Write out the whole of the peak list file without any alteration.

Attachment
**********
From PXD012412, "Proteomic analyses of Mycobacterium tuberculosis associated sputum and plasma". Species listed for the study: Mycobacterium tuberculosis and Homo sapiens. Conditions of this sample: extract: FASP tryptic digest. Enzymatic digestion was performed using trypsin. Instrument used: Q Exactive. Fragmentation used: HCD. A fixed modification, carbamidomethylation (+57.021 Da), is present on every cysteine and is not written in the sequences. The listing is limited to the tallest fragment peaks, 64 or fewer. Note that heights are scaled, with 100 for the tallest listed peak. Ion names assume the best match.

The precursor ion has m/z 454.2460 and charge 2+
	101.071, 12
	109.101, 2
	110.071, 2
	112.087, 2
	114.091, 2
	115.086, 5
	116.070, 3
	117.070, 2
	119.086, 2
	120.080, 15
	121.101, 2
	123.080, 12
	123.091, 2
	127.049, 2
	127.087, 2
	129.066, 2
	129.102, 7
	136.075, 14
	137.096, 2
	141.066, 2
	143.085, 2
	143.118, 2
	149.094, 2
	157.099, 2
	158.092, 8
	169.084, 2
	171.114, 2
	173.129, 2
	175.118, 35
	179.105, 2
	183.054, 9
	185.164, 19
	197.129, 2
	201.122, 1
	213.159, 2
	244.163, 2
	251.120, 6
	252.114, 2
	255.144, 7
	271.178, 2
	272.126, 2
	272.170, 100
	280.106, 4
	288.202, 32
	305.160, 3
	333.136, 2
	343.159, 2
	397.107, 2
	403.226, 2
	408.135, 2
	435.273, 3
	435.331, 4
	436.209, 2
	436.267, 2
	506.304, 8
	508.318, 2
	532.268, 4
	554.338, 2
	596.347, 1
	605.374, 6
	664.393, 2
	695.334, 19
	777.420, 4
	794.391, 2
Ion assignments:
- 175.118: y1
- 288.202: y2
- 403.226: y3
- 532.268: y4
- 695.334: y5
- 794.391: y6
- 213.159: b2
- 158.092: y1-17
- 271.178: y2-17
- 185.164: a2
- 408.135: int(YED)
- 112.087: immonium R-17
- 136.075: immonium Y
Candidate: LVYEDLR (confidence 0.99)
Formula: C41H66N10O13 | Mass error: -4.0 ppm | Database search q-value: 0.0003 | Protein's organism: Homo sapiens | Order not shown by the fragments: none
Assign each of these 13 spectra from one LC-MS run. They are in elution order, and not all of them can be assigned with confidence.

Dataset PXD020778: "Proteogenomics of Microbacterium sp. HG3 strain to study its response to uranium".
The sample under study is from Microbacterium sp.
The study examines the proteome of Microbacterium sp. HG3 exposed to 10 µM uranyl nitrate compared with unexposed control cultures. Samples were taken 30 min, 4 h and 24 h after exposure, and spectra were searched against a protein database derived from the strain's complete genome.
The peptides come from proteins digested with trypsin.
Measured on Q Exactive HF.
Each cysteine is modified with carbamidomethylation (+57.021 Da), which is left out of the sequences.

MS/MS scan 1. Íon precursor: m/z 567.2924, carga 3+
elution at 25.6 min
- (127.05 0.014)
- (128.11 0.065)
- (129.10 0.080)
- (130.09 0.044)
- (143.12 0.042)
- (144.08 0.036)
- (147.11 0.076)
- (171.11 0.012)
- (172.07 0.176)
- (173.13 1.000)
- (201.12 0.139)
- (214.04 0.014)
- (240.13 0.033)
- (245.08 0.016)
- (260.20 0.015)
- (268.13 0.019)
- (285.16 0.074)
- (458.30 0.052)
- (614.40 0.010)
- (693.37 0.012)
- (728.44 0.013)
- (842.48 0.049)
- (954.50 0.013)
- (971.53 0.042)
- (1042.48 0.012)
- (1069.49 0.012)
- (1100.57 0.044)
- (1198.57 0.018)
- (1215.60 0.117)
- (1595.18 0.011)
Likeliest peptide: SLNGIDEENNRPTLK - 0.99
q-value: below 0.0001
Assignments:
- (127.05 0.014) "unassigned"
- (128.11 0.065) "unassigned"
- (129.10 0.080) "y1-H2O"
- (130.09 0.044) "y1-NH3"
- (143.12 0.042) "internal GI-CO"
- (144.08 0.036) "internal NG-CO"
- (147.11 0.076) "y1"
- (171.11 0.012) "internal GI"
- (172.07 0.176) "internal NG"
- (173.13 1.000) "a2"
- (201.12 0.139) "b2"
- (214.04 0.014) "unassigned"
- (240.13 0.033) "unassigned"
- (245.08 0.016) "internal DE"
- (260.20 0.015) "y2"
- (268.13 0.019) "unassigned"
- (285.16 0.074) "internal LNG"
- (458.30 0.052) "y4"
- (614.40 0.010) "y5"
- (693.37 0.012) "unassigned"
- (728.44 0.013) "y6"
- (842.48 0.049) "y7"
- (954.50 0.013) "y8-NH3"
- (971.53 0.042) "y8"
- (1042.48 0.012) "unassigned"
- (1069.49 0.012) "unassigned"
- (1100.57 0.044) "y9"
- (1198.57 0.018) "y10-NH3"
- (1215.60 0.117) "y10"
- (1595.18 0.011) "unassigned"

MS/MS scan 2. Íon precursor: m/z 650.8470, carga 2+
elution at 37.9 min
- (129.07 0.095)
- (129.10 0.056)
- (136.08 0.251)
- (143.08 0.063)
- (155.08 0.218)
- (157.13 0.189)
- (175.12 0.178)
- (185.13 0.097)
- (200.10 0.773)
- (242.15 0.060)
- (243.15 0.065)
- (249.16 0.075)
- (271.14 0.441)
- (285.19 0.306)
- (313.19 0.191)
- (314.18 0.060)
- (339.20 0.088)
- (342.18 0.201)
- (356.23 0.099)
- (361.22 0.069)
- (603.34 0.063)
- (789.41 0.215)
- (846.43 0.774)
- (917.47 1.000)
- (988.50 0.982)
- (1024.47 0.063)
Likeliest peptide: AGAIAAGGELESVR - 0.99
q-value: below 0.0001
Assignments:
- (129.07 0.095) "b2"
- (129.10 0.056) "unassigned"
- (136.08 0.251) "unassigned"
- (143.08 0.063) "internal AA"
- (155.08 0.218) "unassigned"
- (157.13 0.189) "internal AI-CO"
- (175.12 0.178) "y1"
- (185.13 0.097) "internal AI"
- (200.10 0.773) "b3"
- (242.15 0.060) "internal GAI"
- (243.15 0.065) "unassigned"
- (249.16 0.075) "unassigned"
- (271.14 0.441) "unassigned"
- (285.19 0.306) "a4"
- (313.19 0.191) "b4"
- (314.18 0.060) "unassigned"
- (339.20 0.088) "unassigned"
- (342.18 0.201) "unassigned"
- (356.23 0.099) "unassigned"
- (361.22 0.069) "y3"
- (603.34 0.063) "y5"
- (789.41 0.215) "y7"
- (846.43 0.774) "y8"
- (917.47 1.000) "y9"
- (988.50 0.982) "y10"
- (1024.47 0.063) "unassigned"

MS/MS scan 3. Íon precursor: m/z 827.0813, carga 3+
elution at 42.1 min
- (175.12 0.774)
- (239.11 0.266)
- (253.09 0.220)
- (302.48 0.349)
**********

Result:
From PXD012412, "Proteomic analyses of Mycobacterium tuberculosis associated sputum and plasma". Species listed for the study: Mycobacterium tuberculosis and Homo sapiens. Conditions of this sample: extract: FASP tryptic digest. Enzymatic digestion was performed using trypsin. Instrument used: Q Exactive. Fragmentation used: HCD. A fixed modification, carbamidomethylation (+57.021 Da), is present on every cysteine and is not written in the sequences. The listing is limited to the tallest fragment peaks, 64 or fewer. Note that heights are scaled, with 100 for the tallest listed peak. Ion names assume the best match.

The precursor ion has m/z 454.2460 and charge 2+
	101.071, 12
	109.101, 2
	110.071, 2
	112.087, 2
	114.091, 2
	115.086, 5
	116.070, 3
	117.070, 2
	119.086, 2
	120.080, 15
	121.101, 2
	123.080, 12
	123.091, 2
	127.049, 2
	127.087, 2
	129.066, 2
	129.102, 7
	136.075, 14
	137.096, 2
	141.066, 2
	143.085, 2
	143.118, 2
	149.094, 2
	157.099, 2
	158.092, 8
	169.084, 2
	171.114, 2
	173.129, 2
	175.118, 35
	179.105, 2
	183.054, 9
	185.164, 19
	197.129, 2
	201.122, 1
	213.159, 2
	244.163, 2
	251.120, 6
	252.114, 2
	255.144, 7
	271.178, 2
	272.126, 2
	272.170, 100
	280.106, 4
	288.202, 32
	305.160, 3
	333.136, 2
	343.159, 2
	397.107, 2
	403.226, 2
	408.135, 2
	435.273, 3
	435.331, 4
	436.209, 2
	436.267, 2
	506.304, 8
	508.318, 2
	532.268, 4
	554.338, 2
	596.347, 1
	605.374, 6
	664.393, 2
	695.334, 19
	777.420, 4
	794.391, 2
Ion assignments:
- 175.118: y1
- 288.202: y2
- 403.226: y3
- 532.268: y4
- 695.334: y5
- 794.391: y6
- 213.159: b2
- 158.092: y1-17
- 271.178: y2-17
- 185.164: a2
- 408.135: int(YED)
- 112.087: immonium R-17
- 136.075: immonium Y
Candidate: LVYEDLR (confidence 0.99)
Formula: C41H66N10O13 | Mass error: -4.0 ppm | Database search q-value: 0.0003 | Protein's organism: Homo sapiens | Order not shown by the fragments: none
Assign each of these 13 spectra from one LC-MS run. They are in elution order, and not all of them can be assigned with confidence.

Dataset PXD020778: "Proteogenomics of Microbacterium sp. HG3 strain to study its response to uranium".
The sample under study is from Microbacterium sp.
The study examines the proteome of Microbacterium sp. HG3 exposed to 10 µM uranyl nitrate compared with unexposed control cultures. Samples were taken 30 min, 4 h and 24 h after exposure, and spectra were searched against a protein database derived from the strain's complete genome.
The peptides come from proteins digested with trypsin.
Measured on Q Exactive HF.
Each cysteine is modified with carbamidomethylation (+57.021 Da), which is left out of the sequences.

MS/MS scan 1. Íon precursor: m/z 567.2924, carga 3+
elution at 25.6 min
- (127.05 0.014)
- (128.11 0.065)
- (129.10 0.080)
- (130.09 0.044)
- (143.12 0.042)
- (144.08 0.036)
- (147.11 0.076)
- (171.11 0.012)
- (172.07 0.176)
- (173.13 1.000)
- (201.12 0.139)
- (214.04 0.014)
- (240.13 0.033)
- (245.08 0.016)
- (260.20 0.015)
- (268.13 0.019)
- (285.16 0.074)
- (458.30 0.052)
- (614.40 0.010)
- (693.37 0.012)
- (728.44 0.013)
- (842.48 0.049)
- (954.50 0.013)
- (971.53 0.042)
- (1042.48 0.012)
- (1069.49 0.012)
- (1100.57 0.044)
- (1198.57 0.018)
- (1215.60 0.117)
- (1595.18 0.011)
Likeliest peptide: SLNGIDEENNRPTLK - 0.99
q-value: below 0.0001
Assignments:
- (127.05 0.014) "unassigned"
- (128.11 0.065) "unassigned"
- (129.10 0.080) "y1-H2O"
- (130.09 0.044) "y1-NH3"
- (143.12 0.042) "internal GI-CO"
- (144.08 0.036) "internal NG-CO"
- (147.11 0.076) "y1"
- (171.11 0.012) "internal GI"
- (172.07 0.176) "internal NG"
- (173.13 1.000) "a2"
- (201.12 0.139) "b2"
- (214.04 0.014) "unassigned"
- (240.13 0.033) "unassigned"
- (245.08 0.016) "internal DE"
- (260.20 0.015) "y2"
- (268.13 0.019) "unassigned"
- (285.16 0.074) "internal LNG"
- (458.30 0.052) "y4"
- (614.40 0.010) "y5"
- (693.37 0.012) "unassigned"
- (728.44 0.013) "y6"
- (842.48 0.049) "y7"
- (954.50 0.013) "y8-NH3"
- (971.53 0.042) "y8"
- (1042.48 0.012) "unassigned"
- (1069.49 0.012) "unassigned"
- (1100.57 0.044) "y9"
- (1198.57 0.018) "y10-NH3"
- (1215.60 0.117) "y10"
- (1595.18 0.011) "unassigned"

MS/MS scan 2. Íon precursor: m/z 650.8470, carga 2+
elution at 37.9 min
- (129.07 0.095)
- (129.10 0.056)
- (136.08 0.251)
- (143.08 0.063)
- (155.08 0.218)
- (157.13 0.189)
- (175.12 0.178)
- (185.13 0.097)
- (200.10 0.773)
- (242.15 0.060)
- (243.15 0.065)
- (249.16 0.075)
- (271.14 0.441)
- (285.19 0.306)
- (313.19 0.191)
- (314.18 0.060)
- (339.20 0.088)
- (342.18 0.201)
- (356.23 0.099)
- (361.22 0.069)
- (603.34 0.063)
- (789.41 0.215)
- (846.43 0.774)
- (917.47 1.000)
- (988.50 0.982)
- (1024.47 0.063)
Likeliest peptide: AGAIAAGGELESVR - 0.99
q-value: below 0.0001
Assignments:
- (129.07 0.095) "b2"
- (129.10 0.056) "unassigned"
- (136.08 0.251) "unassigned"
- (143.08 0.063) "internal AA"
- (155.08 0.218) "unassigned"
- (157.13 0.189) "internal AI-CO"
- (175.12 0.178) "y1"
- (185.13 0.097) "internal AI"
- (200.10 0.773) "b3"
- (242.15 0.060) "internal GAI"
- (243.15 0.065) "unassigned"
- (249.16 0.075) "unassigned"
- (271.14 0.441) "unassigned"
- (285.19 0.306) "a4"
- (313.19 0.191) "b4"
- (314.18 0.060) "unassigned"
- (339.20 0.088) "unassigned"
- (342.18 0.201) "unassigned"
- (356.23 0.099) "unassigned"
- (361.22 0.069) "y3"
- (603.34 0.063) "y5"
- (789.41 0.215) "y7"
- (846.43 0.774) "y8"
- (917.47 1.000) "y9"
- (988.50 0.982) "y10"
- (1024.47 0.063) "unassigned"

MS/MS scan 3. Íon precursor: m/z 827.0813, carga 3+
elution at 42.1 min
- (175.12 0.774)
- (239.11 0.266)
- (253.09 0.220)
- (302.48 0.349)